Heuisler said the deal struck with the Connolly family allowed them to keep the restaurant open until construction began on the Columbus Center and they would be paid a $250,000 relocation fee; according to Heuisler, all the kitchen equipment was out of date and the Connollys never looked for another location..
It was raining the day demolition began, Heuisler recalled.
"Both Connolly ladies stood in the rain under umbrellas to watch those walls come down, because they both swore the place was haunted and they wanted to be there to see the ghost go," Heuisler wrote.
Connolly's was certainly haunted by not one ghost but two, according to Karene Naomi Connolly Smith, a great-granddaughter of founder Thomas J. Connolly, and granddaughter of Sterling and Naomi Bond Connolly.
Her mother, Karen Naomi Connolly-Lawless, who also worked in the business, died earlier this month.
Smith, 41, began working in the restaurant when she was 9.
"The place was haunted by 'Lady Eva' or 'Miss Eva,' who was my great-grandfather's mistress, and Sterling, my grandfather. I hear those ghosts have now moved over into the Columbus Center," said Smith, a Westminster resident.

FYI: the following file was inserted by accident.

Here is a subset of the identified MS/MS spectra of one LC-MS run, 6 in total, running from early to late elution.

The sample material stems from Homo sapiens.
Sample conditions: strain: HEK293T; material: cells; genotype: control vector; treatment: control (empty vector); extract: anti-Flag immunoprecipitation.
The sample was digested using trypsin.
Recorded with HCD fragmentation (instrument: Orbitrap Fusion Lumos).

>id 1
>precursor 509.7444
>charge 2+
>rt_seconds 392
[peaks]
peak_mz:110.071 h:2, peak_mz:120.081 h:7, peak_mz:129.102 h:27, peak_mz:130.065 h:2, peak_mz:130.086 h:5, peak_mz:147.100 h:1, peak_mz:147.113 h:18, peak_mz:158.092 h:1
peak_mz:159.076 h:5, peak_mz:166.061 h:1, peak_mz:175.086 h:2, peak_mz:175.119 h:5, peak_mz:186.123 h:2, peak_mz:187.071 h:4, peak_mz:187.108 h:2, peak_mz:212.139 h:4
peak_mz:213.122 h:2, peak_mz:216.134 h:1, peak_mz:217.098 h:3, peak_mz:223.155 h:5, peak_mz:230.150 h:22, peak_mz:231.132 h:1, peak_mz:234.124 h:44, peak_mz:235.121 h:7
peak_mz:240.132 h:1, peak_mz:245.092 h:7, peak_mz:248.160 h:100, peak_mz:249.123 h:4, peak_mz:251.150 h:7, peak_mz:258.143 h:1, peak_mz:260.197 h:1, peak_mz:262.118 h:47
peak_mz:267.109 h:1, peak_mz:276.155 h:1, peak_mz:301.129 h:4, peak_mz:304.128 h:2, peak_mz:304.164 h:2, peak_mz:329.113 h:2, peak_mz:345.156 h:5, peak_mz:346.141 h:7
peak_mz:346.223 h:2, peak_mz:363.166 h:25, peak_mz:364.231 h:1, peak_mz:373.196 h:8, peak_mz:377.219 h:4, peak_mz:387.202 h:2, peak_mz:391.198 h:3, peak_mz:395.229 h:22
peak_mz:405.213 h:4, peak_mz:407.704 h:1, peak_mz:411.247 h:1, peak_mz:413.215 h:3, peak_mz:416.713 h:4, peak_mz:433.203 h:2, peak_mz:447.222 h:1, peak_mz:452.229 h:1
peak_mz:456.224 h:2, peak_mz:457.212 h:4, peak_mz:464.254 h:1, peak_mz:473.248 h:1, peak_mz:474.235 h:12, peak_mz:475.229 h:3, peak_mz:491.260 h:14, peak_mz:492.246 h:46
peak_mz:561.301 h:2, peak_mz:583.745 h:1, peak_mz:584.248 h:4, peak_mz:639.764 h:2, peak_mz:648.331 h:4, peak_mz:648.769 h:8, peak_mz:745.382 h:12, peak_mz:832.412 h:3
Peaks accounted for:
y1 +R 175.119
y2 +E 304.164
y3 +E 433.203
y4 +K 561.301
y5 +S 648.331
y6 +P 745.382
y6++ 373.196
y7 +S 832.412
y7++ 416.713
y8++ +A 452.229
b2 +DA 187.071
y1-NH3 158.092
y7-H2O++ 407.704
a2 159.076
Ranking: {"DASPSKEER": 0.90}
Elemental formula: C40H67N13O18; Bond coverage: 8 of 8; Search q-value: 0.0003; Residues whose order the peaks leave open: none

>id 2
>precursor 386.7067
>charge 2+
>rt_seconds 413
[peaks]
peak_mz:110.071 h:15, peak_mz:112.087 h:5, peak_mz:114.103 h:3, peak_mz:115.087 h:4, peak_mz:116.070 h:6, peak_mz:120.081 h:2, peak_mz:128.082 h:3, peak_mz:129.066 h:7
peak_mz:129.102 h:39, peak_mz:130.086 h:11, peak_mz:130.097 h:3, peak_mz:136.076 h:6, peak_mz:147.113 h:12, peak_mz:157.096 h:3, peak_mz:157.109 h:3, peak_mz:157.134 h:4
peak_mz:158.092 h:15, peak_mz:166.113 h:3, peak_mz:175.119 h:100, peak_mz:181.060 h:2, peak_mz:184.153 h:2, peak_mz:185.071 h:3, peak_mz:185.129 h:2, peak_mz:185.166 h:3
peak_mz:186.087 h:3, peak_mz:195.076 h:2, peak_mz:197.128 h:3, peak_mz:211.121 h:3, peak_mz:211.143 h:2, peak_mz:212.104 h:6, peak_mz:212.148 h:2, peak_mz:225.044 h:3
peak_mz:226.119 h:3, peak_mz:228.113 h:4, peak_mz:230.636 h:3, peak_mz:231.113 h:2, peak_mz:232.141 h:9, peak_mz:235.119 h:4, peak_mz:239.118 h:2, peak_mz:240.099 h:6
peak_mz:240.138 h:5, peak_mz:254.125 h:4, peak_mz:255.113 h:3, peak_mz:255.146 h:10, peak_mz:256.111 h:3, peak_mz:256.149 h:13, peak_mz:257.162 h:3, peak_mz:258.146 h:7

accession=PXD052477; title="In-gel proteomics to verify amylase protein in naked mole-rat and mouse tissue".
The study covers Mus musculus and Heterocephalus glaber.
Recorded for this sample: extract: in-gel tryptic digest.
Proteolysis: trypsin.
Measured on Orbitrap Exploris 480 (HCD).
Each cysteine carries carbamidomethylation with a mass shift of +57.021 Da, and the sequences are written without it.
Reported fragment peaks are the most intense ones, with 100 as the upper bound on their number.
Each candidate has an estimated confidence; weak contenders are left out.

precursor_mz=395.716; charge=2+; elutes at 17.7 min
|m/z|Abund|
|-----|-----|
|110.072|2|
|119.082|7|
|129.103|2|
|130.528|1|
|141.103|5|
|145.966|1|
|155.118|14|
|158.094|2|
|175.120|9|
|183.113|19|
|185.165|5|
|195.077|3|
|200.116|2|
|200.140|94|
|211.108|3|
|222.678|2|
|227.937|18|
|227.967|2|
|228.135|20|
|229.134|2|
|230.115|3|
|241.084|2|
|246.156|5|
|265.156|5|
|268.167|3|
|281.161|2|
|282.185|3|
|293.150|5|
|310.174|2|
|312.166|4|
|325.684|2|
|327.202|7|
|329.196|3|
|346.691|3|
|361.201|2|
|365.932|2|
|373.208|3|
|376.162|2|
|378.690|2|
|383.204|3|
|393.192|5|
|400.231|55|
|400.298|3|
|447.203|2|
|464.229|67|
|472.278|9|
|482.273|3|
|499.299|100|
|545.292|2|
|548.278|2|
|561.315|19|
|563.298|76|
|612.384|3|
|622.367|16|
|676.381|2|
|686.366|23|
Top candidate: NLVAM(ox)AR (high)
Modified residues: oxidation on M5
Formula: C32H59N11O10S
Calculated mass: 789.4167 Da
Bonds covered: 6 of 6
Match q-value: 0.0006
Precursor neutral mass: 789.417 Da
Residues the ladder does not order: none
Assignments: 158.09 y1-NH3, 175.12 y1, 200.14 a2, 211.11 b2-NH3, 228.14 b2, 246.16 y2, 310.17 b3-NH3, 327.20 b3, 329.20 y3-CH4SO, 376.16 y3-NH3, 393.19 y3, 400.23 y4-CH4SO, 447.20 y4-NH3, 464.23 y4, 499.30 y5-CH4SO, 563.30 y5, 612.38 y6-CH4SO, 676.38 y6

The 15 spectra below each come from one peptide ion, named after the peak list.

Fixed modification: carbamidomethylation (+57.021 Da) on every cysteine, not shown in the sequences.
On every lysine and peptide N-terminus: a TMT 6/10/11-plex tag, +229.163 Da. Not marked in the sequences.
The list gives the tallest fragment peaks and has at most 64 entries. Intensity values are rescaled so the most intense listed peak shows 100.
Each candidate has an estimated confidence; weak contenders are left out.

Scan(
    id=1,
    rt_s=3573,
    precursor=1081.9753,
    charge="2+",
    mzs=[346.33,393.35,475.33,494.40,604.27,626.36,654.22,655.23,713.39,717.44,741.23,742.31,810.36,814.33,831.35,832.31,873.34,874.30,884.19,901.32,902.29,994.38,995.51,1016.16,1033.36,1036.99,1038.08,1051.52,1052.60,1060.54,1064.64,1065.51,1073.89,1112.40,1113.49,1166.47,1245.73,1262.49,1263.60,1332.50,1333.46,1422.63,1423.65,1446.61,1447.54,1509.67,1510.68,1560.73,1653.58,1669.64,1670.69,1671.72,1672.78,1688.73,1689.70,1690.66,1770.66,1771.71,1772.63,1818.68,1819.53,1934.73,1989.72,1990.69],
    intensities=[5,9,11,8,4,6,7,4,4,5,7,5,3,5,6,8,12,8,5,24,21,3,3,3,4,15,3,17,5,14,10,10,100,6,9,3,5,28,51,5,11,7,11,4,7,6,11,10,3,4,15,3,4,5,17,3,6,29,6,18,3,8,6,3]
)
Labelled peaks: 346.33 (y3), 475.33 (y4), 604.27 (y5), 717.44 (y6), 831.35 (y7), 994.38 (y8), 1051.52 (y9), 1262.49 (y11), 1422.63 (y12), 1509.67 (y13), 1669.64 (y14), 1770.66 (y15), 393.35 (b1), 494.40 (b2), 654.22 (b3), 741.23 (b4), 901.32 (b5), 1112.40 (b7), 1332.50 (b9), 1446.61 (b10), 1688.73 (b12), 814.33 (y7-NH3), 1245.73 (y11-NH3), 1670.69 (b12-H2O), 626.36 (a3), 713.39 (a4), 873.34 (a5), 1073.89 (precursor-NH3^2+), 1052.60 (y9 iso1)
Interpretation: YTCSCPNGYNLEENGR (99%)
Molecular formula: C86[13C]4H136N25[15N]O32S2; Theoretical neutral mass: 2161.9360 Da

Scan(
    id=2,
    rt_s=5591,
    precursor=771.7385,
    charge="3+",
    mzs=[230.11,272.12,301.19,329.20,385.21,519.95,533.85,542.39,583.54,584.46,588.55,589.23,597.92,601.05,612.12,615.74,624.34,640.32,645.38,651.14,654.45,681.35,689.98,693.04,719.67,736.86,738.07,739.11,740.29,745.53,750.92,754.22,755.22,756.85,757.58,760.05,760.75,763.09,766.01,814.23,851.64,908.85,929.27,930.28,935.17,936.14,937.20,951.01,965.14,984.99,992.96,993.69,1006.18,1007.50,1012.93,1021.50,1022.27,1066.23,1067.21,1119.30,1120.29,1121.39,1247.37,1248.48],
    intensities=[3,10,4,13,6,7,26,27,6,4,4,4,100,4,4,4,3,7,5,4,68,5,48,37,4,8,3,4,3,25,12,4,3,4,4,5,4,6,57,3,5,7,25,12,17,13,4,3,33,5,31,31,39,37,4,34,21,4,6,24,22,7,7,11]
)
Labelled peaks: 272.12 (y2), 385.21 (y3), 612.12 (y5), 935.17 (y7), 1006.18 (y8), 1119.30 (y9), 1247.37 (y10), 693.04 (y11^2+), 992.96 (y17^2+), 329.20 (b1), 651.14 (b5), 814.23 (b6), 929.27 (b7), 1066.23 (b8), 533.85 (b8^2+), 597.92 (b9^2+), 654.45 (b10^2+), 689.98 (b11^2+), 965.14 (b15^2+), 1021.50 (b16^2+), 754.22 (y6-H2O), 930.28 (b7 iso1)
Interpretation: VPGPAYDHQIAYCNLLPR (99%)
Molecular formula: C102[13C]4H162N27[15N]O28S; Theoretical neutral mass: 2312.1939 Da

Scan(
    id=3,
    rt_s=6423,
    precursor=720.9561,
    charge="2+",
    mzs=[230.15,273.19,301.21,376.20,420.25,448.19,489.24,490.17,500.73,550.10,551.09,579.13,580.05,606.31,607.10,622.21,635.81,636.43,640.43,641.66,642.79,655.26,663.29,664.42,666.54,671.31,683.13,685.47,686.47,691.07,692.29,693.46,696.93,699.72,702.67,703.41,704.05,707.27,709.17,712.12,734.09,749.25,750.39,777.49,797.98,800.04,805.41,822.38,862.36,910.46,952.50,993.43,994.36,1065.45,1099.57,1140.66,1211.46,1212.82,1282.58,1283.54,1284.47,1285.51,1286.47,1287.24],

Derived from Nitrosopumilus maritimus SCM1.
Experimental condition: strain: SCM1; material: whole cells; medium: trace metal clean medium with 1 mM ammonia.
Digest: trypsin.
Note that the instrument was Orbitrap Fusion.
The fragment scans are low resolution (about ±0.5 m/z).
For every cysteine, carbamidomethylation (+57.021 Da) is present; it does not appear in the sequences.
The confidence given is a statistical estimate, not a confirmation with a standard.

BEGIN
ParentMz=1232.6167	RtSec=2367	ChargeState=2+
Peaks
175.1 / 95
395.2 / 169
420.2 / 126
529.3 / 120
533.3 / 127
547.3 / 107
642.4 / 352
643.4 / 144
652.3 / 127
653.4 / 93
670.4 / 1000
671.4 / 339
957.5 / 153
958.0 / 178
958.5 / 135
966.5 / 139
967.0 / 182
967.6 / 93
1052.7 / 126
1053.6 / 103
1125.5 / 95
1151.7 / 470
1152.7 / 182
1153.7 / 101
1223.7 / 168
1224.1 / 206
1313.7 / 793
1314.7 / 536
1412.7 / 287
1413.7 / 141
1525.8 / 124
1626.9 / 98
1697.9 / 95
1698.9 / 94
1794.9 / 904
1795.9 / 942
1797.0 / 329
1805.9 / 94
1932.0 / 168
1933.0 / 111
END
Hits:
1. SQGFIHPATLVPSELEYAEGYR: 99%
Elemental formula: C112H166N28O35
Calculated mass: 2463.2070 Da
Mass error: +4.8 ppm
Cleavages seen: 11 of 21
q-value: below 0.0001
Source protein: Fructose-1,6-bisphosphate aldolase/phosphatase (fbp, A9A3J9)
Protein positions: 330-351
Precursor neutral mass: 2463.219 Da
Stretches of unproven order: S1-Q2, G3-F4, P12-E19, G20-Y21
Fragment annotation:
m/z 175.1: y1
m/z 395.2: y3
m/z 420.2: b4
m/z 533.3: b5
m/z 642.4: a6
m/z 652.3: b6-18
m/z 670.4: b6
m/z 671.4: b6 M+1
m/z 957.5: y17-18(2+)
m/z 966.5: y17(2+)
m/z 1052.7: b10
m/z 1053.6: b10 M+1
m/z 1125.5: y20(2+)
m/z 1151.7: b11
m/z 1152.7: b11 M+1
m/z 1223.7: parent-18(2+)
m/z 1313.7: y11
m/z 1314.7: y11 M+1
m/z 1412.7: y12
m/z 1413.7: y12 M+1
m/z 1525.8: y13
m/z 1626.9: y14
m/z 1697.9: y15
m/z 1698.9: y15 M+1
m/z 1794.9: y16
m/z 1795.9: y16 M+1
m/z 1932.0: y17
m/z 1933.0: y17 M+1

"We saw them all the time, and Sterling would be everywhere in the restaurant. I remember a new waitress barreling through three dining rooms like her tail was on fire the first time she saw my grandfather," she said.
"You could hear him rattling his key ring as he made his way nightly through the restaurant at closing time to make sure all the doors were locked and the stove burners were turned off," she said.
Smith was there with her mother and grandmother the day the demolition began.
"It was raining and when the walls came down, suddenly a rainbow appeared over where the roof had been," she said. "It made the hair on the back of my neck stand up."
And that's the way Heuisler remembers it, he said in a phone interview the other day.
"I just wanted to let you know that not all of Connolly's is gone," wrote Jan Purnell in an e-mail. "Shortly after the restaurant's contents were auctioned off, my late husband and I were able to acquire the neon sign from the front window. It now resides proudly in my kitchen."
The name of the seafood restaurant was misstated in the headline of an earlier version of this article. The Sun regrets the error.